I started by talking about buying your time back. You should track the time you put into your product, just as if it was another client. If you’re lucky enough to have high margins on client work, you might just be able to buy back big chunks of time to invest. This could be a time period for the whole company, or having individuals dedicated to the product full time.
One note about building a product that scratches your own itch. If you are spinning out a tool that you are using yourself internally, you’ll need to work extra hard to be objective about the customers for the product. There are many many MANY project management, time tracking, and proprietary CMS platforms out there: why will yours succeed where so many have failed? As always, the test is will customers buy it? And I do mean “buy it” – having your clients use it as part of your consulting work is not a good enough test.
To get real feedback on whether this is a viable business, you have to actually attempt to sell it to people. It can be tough to flip the switch and attempt this. It also means that actual non-development hours (and potentially non-developer people!) are going to be needed to spread the word, get feedback, and generally dedicate time to making the product a business, with all that entails.
As a service company, you can trick yourself into carrying the cost for a product that simply isn’t making money. Setting sales goals – such as X paying customers after Y months – can be a good trigger to do further investment on your own, like dedicating a full time person before the product is bringing in a full salary. But, this can’t continue forever: the product has to be showing enough traction that your investment pays off.
No VC money required
I think this is one of the big things that people aspire to – to say they didn’t need a VC (or angel).
The recent story of MetaLab, a Victoria-based company, entitled Build the rocket first: From $0 to $500K in 1 year with no VC money had all sorts of attention. There are some great stats that make for interesting reference points:
- three people were dedicated to the project for nine months
- 25% of the team’s time was allocated to client work
- the estimate of the cost of their product, Flow, came in at $300K
- there are now 10 people working on Flow full time
The article says “We broke all the rules”. Well, not really – I think they did all the right things in doing a services to product move. So the stories about the MetaLab team focusing is, I think, more about making a plan and sticking to it until they literally bought all of their time back (and more!).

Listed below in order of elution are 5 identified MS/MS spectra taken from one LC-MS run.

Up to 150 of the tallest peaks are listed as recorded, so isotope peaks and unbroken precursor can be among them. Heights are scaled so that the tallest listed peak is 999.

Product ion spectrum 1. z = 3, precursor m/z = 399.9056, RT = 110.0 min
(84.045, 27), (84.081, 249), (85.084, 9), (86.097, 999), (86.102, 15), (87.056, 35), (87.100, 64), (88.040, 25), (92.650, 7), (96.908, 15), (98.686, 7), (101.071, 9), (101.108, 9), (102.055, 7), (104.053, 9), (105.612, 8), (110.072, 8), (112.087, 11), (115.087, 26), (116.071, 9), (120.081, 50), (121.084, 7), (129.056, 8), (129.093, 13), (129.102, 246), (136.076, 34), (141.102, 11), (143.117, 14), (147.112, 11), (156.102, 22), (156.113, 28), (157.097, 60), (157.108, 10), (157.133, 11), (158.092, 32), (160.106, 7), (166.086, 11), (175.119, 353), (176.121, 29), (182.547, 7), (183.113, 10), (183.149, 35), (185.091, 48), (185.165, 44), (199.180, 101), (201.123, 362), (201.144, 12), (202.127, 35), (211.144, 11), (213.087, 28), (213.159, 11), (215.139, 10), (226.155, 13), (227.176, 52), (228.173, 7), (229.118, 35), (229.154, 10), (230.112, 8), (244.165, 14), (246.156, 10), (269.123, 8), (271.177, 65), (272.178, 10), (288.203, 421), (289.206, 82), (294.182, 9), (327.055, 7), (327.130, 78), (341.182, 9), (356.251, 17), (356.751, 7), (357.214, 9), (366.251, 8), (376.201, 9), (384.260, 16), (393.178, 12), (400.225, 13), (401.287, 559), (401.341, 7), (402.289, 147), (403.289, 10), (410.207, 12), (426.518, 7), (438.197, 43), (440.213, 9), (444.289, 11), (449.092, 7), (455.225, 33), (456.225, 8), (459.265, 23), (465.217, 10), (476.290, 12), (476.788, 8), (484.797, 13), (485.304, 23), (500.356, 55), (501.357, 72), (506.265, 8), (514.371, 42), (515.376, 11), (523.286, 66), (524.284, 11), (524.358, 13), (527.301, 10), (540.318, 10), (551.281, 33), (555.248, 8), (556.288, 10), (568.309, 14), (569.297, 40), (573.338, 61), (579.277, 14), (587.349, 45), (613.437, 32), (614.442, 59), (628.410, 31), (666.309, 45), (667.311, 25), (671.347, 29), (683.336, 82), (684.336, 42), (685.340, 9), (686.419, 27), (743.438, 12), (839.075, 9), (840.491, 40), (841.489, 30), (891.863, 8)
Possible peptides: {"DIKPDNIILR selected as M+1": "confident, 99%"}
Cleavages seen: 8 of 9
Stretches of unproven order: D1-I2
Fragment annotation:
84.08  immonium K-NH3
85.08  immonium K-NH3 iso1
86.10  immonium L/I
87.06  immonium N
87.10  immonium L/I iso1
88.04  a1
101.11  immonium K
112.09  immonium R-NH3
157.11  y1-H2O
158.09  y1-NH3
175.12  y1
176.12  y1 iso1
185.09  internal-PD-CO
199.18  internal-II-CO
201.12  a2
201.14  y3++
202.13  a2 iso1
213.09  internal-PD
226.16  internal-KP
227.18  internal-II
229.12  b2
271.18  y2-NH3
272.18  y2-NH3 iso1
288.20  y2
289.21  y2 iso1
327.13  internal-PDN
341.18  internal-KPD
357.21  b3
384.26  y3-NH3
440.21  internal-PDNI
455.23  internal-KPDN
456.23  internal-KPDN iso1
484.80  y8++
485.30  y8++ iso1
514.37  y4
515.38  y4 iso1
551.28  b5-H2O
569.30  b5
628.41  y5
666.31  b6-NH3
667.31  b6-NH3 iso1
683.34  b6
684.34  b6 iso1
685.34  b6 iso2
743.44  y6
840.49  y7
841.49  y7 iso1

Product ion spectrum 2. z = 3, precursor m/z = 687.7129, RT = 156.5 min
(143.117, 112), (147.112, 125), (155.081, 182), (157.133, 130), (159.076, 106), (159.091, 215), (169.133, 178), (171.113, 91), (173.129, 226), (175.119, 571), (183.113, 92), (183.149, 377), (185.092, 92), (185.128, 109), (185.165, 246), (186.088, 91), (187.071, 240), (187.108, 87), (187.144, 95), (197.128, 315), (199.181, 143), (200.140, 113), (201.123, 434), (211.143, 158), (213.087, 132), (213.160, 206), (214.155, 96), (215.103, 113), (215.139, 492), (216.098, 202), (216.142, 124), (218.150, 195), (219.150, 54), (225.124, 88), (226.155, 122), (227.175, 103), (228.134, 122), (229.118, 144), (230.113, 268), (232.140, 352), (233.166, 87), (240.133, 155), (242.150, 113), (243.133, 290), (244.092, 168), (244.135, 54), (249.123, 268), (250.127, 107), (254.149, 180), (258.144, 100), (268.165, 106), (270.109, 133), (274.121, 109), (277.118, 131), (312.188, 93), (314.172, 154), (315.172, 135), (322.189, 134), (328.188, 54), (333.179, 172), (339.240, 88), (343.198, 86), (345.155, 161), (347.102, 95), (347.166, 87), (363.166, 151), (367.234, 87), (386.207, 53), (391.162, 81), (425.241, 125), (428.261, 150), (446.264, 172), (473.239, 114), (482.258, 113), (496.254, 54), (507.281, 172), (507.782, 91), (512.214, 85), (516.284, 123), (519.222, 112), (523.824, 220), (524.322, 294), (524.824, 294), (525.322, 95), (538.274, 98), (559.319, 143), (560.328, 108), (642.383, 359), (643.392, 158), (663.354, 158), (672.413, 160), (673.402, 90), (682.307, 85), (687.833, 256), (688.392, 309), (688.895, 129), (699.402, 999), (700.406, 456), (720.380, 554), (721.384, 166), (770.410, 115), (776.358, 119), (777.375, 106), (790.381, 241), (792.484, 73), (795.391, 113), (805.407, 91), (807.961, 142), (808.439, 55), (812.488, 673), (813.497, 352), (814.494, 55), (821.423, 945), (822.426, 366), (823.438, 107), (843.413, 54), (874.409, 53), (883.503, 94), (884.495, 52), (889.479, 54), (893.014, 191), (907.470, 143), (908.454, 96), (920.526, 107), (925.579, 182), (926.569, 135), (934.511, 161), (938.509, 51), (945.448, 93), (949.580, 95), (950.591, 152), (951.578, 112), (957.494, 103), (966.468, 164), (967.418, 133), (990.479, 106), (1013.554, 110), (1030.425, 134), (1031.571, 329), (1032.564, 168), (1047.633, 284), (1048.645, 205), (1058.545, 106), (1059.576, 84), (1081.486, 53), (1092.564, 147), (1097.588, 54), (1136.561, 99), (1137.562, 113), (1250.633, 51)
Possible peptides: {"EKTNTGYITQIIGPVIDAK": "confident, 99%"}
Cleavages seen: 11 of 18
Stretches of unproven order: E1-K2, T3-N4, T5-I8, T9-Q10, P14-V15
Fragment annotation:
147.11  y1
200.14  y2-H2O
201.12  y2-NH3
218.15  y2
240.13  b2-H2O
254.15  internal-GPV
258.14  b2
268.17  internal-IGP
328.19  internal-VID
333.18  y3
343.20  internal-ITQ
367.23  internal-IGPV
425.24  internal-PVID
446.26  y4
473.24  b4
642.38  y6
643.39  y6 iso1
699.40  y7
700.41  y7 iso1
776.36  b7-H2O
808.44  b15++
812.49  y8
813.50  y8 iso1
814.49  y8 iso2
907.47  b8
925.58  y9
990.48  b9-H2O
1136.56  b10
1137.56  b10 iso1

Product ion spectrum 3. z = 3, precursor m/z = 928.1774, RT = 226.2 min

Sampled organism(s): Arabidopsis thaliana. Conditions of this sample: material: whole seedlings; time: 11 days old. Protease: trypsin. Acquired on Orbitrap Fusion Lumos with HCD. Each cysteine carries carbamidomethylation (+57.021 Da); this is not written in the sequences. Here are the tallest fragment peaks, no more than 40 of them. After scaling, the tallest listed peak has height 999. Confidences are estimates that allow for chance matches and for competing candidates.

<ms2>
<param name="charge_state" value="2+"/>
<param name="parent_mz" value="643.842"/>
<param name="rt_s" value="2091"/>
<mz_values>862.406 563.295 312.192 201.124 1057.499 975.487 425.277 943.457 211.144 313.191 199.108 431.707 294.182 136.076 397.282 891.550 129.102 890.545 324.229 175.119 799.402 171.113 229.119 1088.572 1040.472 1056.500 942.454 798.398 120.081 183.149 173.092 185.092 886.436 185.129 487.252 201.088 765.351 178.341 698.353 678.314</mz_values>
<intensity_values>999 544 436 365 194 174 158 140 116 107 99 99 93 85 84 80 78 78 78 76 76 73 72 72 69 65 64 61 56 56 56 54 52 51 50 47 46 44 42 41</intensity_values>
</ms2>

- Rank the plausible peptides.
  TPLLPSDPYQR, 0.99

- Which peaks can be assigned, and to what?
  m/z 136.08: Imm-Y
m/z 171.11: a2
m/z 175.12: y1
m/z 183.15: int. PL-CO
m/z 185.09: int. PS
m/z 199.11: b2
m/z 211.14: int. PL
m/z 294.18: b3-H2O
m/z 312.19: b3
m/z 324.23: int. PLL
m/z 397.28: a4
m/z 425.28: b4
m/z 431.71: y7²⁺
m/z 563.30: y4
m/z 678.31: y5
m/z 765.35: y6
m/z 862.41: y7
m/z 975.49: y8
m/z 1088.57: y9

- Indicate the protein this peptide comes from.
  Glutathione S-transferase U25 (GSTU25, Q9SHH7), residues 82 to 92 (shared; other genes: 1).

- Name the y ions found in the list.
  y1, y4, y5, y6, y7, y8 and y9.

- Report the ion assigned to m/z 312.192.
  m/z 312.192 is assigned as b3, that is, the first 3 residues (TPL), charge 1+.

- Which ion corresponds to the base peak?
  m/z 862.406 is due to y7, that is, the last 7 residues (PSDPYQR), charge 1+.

Matt wrote a post on How to schedule focus, suggesting that all of their projects get planned in blocks of a week. This means the entire team can be working on one thing - so everyone can be in this flow of having context and riffing off each others’ ideas, problems, and solutions. Versus the context switching overhead of juggling multiple clients, multiple project teams, and so on.
If you’re able to “buy” an entire iteration of work for your entire team, this would be the ideal way to move a product forward.
Consider this both a recommendation to follow more of what Matt & Makalu are up to, as well as a prompt for Matt to get us an update of how it’s working out!
I’ve been having all sorts of discussions with teams on both sides of the services vs. product equation. The title of this post specifically says “services to product” – since I believe that you should be investing some of your services time into trying to make a product.
I’ll be at the 2012 Polyglot Conference on May 26th, where I hope you’ll join me for a live discussion. Bring your own experiences and questions. Track the talk on the Polyglot Session Suggestions site, as well as adding your own comments and links.
1: I have heard some gripes recently that barely funded companies having their founders take home a “regular” salary of that $5K / month mark, or higher. I agree that that’s too high, barring special circumstances. Your payoff from a successful startup should be a lot more than a couple of thousand per month. With two founders, dialing back your take home pay means you can pay another person to be full time.
Most consulting companies don’t make much profit, and it’s one in a thousand that has the discipline to launch a successful product during off-hours. If you’re going to make it happen, you yourself need to be serious, disciplined, and relentless.
But you can do it.
And if you do, you’ve just self-financed a startup, made a nice living, mitigated much of the risk of product-only startups, and built a great team in the process.